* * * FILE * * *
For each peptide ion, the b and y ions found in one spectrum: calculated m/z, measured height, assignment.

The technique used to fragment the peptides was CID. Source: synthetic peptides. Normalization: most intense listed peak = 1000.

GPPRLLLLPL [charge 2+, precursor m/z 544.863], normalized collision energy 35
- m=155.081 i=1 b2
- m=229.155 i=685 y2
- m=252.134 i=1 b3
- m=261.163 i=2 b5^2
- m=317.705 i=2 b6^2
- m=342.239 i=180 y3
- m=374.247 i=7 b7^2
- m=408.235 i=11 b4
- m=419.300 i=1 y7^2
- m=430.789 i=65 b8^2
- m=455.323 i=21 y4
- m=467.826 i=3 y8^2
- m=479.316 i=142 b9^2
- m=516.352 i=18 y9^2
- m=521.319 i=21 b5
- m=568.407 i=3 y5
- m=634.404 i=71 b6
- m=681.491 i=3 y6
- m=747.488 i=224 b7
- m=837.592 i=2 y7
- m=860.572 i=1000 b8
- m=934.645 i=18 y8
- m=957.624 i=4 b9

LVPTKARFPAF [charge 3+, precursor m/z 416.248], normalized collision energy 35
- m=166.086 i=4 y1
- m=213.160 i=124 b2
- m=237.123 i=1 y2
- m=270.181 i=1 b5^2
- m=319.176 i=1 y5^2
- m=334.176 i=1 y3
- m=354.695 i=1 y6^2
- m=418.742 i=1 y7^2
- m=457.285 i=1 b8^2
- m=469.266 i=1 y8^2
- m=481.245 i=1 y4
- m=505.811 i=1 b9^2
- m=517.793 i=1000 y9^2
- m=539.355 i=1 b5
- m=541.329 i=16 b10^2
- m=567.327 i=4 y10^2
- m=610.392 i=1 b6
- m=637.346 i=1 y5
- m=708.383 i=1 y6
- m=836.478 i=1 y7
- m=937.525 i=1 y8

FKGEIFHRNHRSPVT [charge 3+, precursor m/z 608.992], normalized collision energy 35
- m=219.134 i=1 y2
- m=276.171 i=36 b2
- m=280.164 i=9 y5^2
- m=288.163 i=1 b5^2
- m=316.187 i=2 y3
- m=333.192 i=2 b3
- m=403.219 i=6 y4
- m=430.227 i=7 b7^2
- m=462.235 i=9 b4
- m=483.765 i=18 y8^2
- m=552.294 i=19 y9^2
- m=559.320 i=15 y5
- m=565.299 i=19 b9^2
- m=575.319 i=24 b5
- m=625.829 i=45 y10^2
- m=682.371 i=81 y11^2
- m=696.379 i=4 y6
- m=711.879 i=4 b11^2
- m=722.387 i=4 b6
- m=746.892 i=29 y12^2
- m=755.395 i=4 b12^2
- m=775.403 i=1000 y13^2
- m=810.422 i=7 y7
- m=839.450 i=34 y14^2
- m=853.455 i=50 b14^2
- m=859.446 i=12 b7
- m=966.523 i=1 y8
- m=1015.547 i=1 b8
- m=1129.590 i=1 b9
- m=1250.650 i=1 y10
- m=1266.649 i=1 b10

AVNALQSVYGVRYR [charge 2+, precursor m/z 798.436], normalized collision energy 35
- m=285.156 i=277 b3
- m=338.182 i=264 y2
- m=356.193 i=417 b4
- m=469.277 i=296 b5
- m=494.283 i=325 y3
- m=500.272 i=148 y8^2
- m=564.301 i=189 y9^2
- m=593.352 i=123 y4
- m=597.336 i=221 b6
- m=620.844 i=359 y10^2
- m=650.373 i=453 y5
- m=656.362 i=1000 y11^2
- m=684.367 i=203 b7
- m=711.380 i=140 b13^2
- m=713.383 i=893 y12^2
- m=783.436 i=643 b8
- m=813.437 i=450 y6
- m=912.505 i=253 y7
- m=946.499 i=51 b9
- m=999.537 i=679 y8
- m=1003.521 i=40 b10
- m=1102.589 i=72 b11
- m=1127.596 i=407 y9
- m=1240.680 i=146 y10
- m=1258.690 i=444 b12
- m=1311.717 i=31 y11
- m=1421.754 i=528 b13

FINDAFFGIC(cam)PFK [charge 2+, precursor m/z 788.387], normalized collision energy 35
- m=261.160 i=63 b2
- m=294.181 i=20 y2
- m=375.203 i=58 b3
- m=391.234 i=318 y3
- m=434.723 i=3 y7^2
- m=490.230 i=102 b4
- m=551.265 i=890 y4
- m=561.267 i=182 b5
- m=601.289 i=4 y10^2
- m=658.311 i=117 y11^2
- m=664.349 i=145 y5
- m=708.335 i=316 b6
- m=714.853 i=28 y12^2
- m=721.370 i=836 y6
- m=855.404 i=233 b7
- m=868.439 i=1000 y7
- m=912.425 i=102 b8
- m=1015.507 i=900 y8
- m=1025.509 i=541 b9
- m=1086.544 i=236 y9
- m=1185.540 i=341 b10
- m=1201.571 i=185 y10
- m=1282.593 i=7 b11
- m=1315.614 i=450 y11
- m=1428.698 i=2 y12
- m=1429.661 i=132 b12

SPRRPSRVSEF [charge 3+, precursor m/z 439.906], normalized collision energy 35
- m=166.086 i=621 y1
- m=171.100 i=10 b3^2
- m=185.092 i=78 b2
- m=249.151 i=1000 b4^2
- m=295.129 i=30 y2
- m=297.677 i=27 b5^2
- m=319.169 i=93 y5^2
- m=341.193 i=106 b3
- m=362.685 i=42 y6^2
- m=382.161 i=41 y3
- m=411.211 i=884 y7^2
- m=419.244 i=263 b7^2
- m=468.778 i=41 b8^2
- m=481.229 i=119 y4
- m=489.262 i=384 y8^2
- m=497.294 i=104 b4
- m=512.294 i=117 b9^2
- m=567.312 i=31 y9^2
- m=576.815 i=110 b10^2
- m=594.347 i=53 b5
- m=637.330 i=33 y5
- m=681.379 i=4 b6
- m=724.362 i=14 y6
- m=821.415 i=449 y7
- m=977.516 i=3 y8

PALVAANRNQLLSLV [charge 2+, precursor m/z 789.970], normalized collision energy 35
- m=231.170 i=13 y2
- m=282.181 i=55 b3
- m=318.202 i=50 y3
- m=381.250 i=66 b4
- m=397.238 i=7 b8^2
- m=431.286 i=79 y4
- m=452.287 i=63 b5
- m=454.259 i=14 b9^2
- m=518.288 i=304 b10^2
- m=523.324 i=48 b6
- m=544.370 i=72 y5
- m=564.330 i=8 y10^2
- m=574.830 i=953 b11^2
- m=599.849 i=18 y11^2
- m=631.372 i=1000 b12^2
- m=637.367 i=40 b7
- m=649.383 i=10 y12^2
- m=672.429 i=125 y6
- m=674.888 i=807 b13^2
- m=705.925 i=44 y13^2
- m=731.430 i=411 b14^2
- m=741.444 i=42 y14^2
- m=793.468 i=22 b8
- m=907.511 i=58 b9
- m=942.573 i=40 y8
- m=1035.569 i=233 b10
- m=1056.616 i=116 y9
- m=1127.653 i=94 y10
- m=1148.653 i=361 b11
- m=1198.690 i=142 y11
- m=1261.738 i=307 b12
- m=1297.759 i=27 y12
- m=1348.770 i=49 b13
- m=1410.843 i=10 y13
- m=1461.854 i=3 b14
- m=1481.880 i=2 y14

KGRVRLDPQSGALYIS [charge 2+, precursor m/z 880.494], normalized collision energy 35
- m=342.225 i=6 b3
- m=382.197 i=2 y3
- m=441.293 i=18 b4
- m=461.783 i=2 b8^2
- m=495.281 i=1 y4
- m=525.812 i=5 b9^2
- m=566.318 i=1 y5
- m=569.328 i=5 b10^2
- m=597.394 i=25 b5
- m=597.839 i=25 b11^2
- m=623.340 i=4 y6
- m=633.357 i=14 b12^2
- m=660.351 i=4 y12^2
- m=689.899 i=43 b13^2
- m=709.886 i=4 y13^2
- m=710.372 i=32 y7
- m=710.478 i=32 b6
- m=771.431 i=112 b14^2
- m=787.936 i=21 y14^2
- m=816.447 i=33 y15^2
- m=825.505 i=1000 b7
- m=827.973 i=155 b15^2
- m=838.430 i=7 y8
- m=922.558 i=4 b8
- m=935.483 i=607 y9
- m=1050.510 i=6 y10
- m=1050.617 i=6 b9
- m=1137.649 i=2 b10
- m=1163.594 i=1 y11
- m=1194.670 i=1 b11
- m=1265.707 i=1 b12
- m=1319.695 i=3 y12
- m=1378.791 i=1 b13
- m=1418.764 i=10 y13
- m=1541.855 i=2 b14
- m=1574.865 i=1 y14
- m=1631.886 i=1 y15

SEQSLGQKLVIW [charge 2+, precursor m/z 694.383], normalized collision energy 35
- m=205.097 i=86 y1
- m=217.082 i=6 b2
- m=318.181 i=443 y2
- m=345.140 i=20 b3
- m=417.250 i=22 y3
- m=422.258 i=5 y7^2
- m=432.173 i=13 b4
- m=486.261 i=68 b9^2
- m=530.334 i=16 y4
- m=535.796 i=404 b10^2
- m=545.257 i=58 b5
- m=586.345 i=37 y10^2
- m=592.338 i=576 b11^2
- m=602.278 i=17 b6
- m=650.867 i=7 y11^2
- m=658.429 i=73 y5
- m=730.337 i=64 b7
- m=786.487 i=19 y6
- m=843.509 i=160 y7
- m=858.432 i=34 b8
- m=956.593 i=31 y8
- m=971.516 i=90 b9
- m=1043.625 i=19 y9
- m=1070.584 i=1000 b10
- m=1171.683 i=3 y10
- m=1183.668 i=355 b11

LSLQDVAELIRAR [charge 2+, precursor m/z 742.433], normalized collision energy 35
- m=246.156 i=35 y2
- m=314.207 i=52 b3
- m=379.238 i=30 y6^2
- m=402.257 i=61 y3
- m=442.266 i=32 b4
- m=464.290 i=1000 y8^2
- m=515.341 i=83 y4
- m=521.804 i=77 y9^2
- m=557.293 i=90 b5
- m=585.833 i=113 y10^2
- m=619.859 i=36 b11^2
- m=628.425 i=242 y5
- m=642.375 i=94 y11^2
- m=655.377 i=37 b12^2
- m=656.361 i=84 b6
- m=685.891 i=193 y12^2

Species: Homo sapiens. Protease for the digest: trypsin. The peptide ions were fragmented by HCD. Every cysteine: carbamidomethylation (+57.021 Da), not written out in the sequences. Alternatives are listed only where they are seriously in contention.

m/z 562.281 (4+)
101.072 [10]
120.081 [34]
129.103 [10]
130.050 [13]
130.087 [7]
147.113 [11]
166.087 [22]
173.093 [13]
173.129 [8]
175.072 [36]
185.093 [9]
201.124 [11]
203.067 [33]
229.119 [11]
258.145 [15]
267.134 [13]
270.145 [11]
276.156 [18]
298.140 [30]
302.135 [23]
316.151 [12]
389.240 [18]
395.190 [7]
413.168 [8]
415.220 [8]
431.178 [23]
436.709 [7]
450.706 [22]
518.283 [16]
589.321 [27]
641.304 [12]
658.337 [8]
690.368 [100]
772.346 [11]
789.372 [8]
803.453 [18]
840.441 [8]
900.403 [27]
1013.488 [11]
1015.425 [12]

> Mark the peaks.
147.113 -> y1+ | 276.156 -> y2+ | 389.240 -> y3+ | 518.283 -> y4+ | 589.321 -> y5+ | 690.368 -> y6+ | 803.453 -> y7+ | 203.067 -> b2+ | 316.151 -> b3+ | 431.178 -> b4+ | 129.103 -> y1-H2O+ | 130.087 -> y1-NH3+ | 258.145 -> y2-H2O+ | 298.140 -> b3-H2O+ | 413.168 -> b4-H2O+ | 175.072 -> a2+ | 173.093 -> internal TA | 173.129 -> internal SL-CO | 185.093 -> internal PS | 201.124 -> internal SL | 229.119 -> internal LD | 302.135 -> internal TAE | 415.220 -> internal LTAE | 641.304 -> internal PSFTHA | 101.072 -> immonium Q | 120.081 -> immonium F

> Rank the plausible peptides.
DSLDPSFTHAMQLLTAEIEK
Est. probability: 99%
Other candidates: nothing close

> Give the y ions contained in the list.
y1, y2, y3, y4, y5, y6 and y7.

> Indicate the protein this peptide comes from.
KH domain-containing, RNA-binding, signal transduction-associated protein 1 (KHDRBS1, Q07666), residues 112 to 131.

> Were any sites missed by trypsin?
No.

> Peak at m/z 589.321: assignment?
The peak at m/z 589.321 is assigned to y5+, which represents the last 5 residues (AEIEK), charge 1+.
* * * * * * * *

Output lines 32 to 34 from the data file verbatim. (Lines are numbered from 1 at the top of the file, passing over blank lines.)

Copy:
- m=319.176 i=1 y5^2
- m=334.176 i=1 y3
- m=354.695 i=1 y6^2